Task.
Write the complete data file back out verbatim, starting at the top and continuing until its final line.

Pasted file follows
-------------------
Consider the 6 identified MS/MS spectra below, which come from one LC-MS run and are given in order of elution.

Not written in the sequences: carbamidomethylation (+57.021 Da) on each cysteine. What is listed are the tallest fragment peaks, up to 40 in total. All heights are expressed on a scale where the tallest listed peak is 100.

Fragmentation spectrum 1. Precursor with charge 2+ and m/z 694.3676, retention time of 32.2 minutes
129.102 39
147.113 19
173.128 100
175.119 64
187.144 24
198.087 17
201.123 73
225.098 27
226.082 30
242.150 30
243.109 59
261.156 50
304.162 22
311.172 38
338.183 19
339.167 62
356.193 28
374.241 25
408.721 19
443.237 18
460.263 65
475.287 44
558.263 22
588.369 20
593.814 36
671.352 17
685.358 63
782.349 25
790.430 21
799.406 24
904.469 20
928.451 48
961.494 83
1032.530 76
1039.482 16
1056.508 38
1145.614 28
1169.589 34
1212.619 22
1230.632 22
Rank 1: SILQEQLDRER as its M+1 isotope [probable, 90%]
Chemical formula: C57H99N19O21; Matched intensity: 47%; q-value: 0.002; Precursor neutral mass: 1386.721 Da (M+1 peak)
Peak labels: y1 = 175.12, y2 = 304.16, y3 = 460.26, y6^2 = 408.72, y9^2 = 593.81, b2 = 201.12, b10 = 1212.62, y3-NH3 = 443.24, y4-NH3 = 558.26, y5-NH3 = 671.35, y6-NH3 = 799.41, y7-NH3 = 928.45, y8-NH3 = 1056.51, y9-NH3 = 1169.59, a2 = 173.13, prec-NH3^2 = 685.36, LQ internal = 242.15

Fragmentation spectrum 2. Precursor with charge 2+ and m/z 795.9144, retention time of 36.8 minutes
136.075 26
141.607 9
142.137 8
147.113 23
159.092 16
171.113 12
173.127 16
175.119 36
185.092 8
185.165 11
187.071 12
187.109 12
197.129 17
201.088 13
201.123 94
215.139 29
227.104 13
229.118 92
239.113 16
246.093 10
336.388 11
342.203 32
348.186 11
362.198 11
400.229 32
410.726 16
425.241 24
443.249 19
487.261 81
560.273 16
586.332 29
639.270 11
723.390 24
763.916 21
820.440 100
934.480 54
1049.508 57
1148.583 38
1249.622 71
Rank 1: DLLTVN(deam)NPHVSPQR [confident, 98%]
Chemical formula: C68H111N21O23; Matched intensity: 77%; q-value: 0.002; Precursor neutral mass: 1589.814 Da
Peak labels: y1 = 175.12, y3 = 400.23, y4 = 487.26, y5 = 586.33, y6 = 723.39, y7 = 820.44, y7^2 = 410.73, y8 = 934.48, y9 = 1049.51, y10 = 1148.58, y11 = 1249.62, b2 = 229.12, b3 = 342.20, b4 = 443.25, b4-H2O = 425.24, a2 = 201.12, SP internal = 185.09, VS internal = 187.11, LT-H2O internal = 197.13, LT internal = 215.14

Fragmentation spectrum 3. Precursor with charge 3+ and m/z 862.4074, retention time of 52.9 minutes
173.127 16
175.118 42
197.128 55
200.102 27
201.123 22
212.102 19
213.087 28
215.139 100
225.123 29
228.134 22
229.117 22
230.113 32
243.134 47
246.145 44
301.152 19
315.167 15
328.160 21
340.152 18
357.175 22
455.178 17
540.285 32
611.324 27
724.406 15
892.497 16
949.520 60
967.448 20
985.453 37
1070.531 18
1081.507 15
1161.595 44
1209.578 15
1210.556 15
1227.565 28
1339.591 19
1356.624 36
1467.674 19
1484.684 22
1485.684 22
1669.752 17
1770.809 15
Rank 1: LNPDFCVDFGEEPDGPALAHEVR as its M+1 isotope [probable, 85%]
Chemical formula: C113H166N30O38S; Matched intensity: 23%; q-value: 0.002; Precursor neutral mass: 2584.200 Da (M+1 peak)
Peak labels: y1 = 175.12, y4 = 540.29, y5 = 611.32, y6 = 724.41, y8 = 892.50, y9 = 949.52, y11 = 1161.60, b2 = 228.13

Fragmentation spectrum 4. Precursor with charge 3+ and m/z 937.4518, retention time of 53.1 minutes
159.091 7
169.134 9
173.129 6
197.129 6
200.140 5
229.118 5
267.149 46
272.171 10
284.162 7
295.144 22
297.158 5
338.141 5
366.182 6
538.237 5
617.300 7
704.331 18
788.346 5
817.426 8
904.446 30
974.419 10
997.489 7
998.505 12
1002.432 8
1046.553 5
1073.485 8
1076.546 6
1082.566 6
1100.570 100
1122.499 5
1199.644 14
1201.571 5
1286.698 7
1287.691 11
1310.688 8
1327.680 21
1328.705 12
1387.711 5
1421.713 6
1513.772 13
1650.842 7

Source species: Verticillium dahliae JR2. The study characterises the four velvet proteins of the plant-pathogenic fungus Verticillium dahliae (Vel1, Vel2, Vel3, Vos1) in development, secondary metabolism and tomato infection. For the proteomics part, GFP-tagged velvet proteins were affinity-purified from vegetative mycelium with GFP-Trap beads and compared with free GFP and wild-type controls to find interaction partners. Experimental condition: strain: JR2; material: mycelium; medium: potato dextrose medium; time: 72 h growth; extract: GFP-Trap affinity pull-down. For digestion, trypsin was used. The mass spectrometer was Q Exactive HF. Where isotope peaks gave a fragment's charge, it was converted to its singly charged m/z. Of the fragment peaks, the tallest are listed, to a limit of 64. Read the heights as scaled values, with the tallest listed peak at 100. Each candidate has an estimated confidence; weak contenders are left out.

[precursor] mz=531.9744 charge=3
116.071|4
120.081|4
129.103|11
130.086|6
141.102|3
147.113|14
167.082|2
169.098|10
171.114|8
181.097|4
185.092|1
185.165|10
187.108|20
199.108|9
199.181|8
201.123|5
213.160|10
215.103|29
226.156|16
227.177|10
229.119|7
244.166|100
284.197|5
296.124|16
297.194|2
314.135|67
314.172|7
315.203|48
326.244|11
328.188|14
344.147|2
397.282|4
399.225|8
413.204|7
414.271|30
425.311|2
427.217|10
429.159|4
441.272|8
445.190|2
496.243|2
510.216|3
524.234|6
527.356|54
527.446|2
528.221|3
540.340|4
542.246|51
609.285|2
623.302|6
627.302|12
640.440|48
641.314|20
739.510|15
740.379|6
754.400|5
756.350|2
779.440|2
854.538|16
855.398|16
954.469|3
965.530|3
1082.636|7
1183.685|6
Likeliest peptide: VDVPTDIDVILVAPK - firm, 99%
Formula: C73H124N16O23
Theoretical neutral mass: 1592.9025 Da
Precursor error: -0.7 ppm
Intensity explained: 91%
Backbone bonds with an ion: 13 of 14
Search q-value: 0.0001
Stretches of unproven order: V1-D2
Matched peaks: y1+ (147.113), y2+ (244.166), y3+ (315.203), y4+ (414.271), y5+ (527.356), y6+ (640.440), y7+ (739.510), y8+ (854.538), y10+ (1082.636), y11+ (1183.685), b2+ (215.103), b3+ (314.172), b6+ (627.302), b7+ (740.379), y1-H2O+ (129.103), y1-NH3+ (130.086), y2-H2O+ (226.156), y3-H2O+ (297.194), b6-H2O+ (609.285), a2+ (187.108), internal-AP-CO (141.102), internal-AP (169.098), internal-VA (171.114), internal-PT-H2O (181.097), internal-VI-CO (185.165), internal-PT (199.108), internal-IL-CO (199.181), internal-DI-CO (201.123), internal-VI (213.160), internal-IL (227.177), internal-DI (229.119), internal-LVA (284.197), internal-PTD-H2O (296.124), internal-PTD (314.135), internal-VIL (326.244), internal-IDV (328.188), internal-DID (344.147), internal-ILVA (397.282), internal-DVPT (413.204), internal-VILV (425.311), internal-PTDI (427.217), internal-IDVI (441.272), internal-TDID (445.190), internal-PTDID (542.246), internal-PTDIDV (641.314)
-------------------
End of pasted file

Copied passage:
Consider the 6 identified MS/MS spectra below, which come from one LC-MS run and are given in order of elution.

Not written in the sequences: carbamidomethylation (+57.021 Da) on each cysteine. What is listed are the tallest fragment peaks, up to 40 in total. All heights are expressed on a scale where the tallest listed peak is 100.

Fragmentation spectrum 1. Precursor with charge 2+ and m/z 694.3676, retention time of 32.2 minutes
129.102 39
147.113 19
173.128 100
175.119 64
187.144 24
198.087 17
201.123 73
225.098 27
226.082 30
242.150 30
243.109 59
261.156 50
304.162 22
311.172 38
338.183 19
339.167 62
356.193 28
374.241 25
408.721 19
443.237 18
460.263 65
475.287 44
558.263 22
588.369 20
593.814 36
671.352 17
685.358 63
782.349 25
790.430 21
799.406 24
904.469 20
928.451 48
961.494 83
1032.530 76
1039.482 16
1056.508 38
1145.614 28
1169.589 34
1212.619 22
1230.632 22
Rank 1: SILQEQLDRER as its M+1 isotope [probable, 90%]
Chemical formula: C57H99N19O21; Matched intensity: 47%; q-value: 0.002; Precursor neutral mass: 1386.721 Da (M+1 peak)
Peak labels: y1 = 175.12, y2 = 304.16, y3 = 460.26, y6^2 = 408.72, y9^2 = 593.81, b2 = 201.12, b10 = 1212.62, y3-NH3 = 443.24, y4-NH3 = 558.26, y5-NH3 = 671.35, y6-NH3 = 799.41, y7-NH3 = 928.45, y8-NH3 = 1056.51, y9-NH3 = 1169.59, a2 = 173.13, prec-NH3^2 = 685.36, LQ internal = 242.15

Fragmentation spectrum 2. Precursor with charge 2+ and m/z 795.9144, retention time of 36.8 minutes
136.075 26
141.607 9
142.137 8
147.113 23
159.092 16
171.113 12
173.127 16
175.119 36
185.092 8
185.165 11
187.071 12
187.109 12
197.129 17
201.088 13
201.123 94
215.139 29
227.104 13
229.118 92
239.113 16
246.093 10
336.388 11
342.203 32
348.186 11
362.198 11
400.229 32
410.726 16
425.241 24
443.249 19
487.261 81
560.273 16
586.332 29
639.270 11
723.390 24
763.916 21
820.440 100
934.480 54
1049.508 57
1148.583 38
1249.622 71
Rank 1: DLLTVN(deam)NPHVSPQR [confident, 98%]
Chemical formula: C68H111N21O23; Matched intensity: 77%; q-value: 0.002; Precursor neutral mass: 1589.814 Da
Peak labels: y1 = 175.12, y3 = 400.23, y4 = 487.26, y5 = 586.33, y6 = 723.39, y7 = 820.44, y7^2 = 410.73, y8 = 934.48, y9 = 1049.51, y10 = 1148.58, y11 = 1249.62, b2 = 229.12, b3 = 342.20, b4 = 443.25, b4-H2O = 425.24, a2 = 201.12, SP internal = 185.09, VS internal = 187.11, LT-H2O internal = 197.13, LT internal = 215.14

Fragmentation spectrum 3. Precursor with charge 3+ and m/z 862.4074, retention time of 52.9 minutes
173.127 16
175.118 42
197.128 55
200.102 27
201.123 22
212.102 19
213.087 28
215.139 100
225.123 29
228.134 22
229.117 22
230.113 32
243.134 47
246.145 44
301.152 19
315.167 15
328.160 21
340.152 18
357.175 22
455.178 17
540.285 32
611.324 27
724.406 15
892.497 16
949.520 60
967.448 20
985.453 37
1070.531 18
1081.507 15
1161.595 44
1209.578 15
1210.556 15
1227.565 28
1339.591 19
1356.624 36
1467.674 19
1484.684 22
1485.684 22
1669.752 17
1770.809 15
Rank 1: LNPDFCVDFGEEPDGPALAHEVR as its M+1 isotope [probable, 85%]
Chemical formula: C113H166N30O38S; Matched intensity: 23%; q-value: 0.002; Precursor neutral mass: 2584.200 Da (M+1 peak)
Peak labels: y1 = 175.12, y4 = 540.29, y5 = 611.32, y6 = 724.41, y8 = 892.50, y9 = 949.52, y11 = 1161.60, b2 = 228.13

Fragmentation spectrum 4. Precursor with charge 3+ and m/z 937.4518, retention time of 53.1 minutes
159.091 7
169.134 9
173.129 6
197.129 6
200.140 5
229.118 5
267.149 46
272.171 10
284.162 7
295.144 22
297.158 5
338.141 5
366.182 6
538.237 5
617.300 7
704.331 18
788.346 5
817.426 8
904.446 30
974.419 10
997.489 7
998.505 12
1002.432 8
1046.553 5
1073.485 8
1076.546 6
1082.566 6
1100.570 100
1122.499 5
1199.644 14
1201.571 5
1286.698 7
1287.691 11
1310.688 8
1327.680 21
1328.705 12
1387.711 5
1421.713 6
1513.772 13
1650.842 7

Source species: Verticillium dahliae JR2. The study characterises the four velvet proteins of the plant-pathogenic fungus Verticillium dahliae (Vel1, Vel2, Vel3, Vos1) in development, secondary metabolism and tomato infection. For the proteomics part, GFP-tagged velvet proteins were affinity-purified from vegetative mycelium with GFP-Trap beads and compared with free GFP and wild-type controls to find interaction partners. Experimental condition: strain: JR2; material: mycelium; medium: potato dextrose medium; time: 72 h growth; extract: GFP-Trap affinity pull-down. For digestion, trypsin was used. The mass spectrometer was Q Exactive HF. Where isotope peaks gave a fragment's charge, it was converted to its singly charged m/z. Of the fragment peaks, the tallest are listed, to a limit of 64. Read the heights as scaled values, with the tallest listed peak at 100. Each candidate has an estimated confidence; weak contenders are left out.

[precursor] mz=531.9744 charge=3
116.071|4
120.081|4
129.103|11
130.086|6
141.102|3
147.113|14
167.082|2
169.098|10
171.114|8
181.097|4
185.092|1
185.165|10
187.108|20
199.108|9
199.181|8
201.123|5
213.160|10
215.103|29
226.156|16
227.177|10
229.119|7
244.166|100
284.197|5
296.124|16
297.194|2
314.135|67
314.172|7
315.203|48
326.244|11
328.188|14
344.147|2
397.282|4
399.225|8
413.204|7
414.271|30
425.311|2
427.217|10
429.159|4
441.272|8
445.190|2
496.243|2
510.216|3
524.234|6
527.356|54
527.446|2
528.221|3
540.340|4
542.246|51
609.285|2
623.302|6
627.302|12
640.440|48
641.314|20
739.510|15
740.379|6
754.400|5
756.350|2
779.440|2
854.538|16
855.398|16
954.469|3
965.530|3
1082.636|7
1183.685|6
Likeliest peptide: VDVPTDIDVILVAPK - firm, 99%
Formula: C73H124N16O23
Theoretical neutral mass: 1592.9025 Da
Precursor error: -0.7 ppm
Intensity explained: 91%
Backbone bonds with an ion: 13 of 14
Search q-value: 0.0001
Stretches of unproven order: V1-D2
Matched peaks: y1+ (147.113), y2+ (244.166), y3+ (315.203), y4+ (414.271), y5+ (527.356), y6+ (640.440), y7+ (739.510), y8+ (854.538), y10+ (1082.636), y11+ (1183.685), b2+ (215.103), b3+ (314.172), b6+ (627.302), b7+ (740.379), y1-H2O+ (129.103), y1-NH3+ (130.086), y2-H2O+ (226.156), y3-H2O+ (297.194), b6-H2O+ (609.285), a2+ (187.108), internal-AP-CO (141.102), internal-AP (169.098), internal-VA (171.114), internal-PT-H2O (181.097), internal-VI-CO (185.165), internal-PT (199.108), internal-IL-CO (199.181), internal-DI-CO (201.123), internal-VI (213.160), internal-IL (227.177), internal-DI (229.119), internal-LVA (284.197), internal-PTD-H2O (296.124), internal-PTD (314.135), internal-VIL (326.244), internal-IDV (328.188), internal-DID (344.147), internal-ILVA (397.282), internal-DVPT (413.204), internal-VILV (425.311), internal-PTDI (427.217), internal-IDVI (441.272), internal-TDID (445.190), internal-PTDID (542.246), internal-PTDIDV (641.314)